Review: My Week with Marilyn

My Week with Marilyn. (15.) Directed by Simon Curtis. Starring Eddie Redmayne, Michelle Williams, Kenneth Branagh, Judi Dench, Dominic Cooper and Toby Jones. ***

My Week with Marilyn (15) Director Simon Curtis

Starring Michelle Williams, Eddie Redmayne, Kenneth Branagh, Judi Dench, Dominic Cooper and Toby Jones

99 mins


�If I said this film was nice, you’d probably take it the wrong way. But this is nice in a good way, nice in a very British way. There’s not a bitter or mean-spirited moment in the film – amazing when you consider it’s a story about actors and film-makers.

In 1956, Marilyn Monroe (Williams), newly married to Arthur Miller (Dougray Scott) travelled to Britain to shoot The Prince And The Showgirl at Pinewood with Laurence Olivier (Branagh), who is starring and directing. The My in the title is Colin Clark (Redmayne), a young man getting his break in the film industry working as third assistant director.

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Olivier calls his project the “lightest of comedies” and that certainly extends to this film, which gets along on little more than wistful nostalgia and reflected star glamour.

It’s a backstage culture clash piece: Monroe’s Hollywood method affectation jarring with the stuffy professionalism of the British stage thespians. She agonises over finding her character; they over hitting their marks. Understandably terrified by them, Monroe tries to soothe her insecurities with booze and pills and exacerbates the problems by constantly turning up late. When Miller heads home after a bust-up, she briefly dallies with young Colin.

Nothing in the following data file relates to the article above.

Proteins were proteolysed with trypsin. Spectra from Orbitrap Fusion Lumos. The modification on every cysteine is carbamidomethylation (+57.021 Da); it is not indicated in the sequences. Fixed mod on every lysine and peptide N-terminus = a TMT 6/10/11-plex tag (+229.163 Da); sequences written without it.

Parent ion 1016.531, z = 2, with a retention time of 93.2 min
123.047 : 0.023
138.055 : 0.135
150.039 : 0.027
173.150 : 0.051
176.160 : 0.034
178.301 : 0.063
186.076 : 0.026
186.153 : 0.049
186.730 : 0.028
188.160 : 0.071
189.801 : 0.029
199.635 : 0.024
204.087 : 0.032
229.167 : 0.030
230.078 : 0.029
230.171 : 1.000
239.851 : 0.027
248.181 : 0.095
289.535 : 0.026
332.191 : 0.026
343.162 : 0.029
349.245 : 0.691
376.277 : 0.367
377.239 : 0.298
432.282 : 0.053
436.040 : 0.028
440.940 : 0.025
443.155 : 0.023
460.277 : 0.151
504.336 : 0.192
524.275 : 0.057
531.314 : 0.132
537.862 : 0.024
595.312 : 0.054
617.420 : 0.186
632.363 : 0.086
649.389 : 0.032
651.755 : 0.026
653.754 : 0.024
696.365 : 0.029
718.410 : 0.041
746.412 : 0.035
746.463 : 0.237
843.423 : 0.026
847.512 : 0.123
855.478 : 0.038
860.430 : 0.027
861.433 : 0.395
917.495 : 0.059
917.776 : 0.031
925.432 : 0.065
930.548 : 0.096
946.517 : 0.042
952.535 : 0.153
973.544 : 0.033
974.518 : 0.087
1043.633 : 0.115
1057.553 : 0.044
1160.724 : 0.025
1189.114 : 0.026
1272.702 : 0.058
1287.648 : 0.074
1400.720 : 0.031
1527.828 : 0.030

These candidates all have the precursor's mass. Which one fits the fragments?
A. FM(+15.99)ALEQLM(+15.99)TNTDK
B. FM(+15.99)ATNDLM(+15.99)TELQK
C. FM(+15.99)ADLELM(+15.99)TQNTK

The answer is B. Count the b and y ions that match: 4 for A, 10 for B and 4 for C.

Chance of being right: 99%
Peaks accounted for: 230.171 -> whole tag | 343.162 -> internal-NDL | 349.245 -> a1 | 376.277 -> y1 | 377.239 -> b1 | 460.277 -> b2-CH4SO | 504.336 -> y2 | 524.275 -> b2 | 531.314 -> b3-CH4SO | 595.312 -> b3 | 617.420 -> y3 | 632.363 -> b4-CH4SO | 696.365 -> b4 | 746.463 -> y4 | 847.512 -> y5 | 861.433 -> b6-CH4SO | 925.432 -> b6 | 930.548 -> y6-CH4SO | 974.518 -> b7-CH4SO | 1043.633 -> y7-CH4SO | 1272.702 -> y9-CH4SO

It’s an old-fashioned British acting fest with a preposterously strong cast.There’s also Emma Watson, Julia Ormond, Zo� Wanamaker, Derek Jacobi and Philip Jackson. They are all very good – although with Williams and Branagh you are aware of the gap between them and Monroe and Olivier.


Probably the pick is Redmayne. It’s hard to make the cipher interesting and doubly so when he is an Old Etonian who grew up in a castle, is the son of the famous historian Sir Kenneth Clark and only got the job because the Oliviers were family friends. Only in England would such a character be the plucky resourceful underdog but Redmayne has a winning charm, like a dashing young Richard E Grant.

The film is an unquestioning celebration of Monroe, both as a beauty and a screen performer. Darling Larry is occasionally a little beastly to her but, ultimately, his little lapses are forgiven. The film is so even-handed that everybody comes out of it well.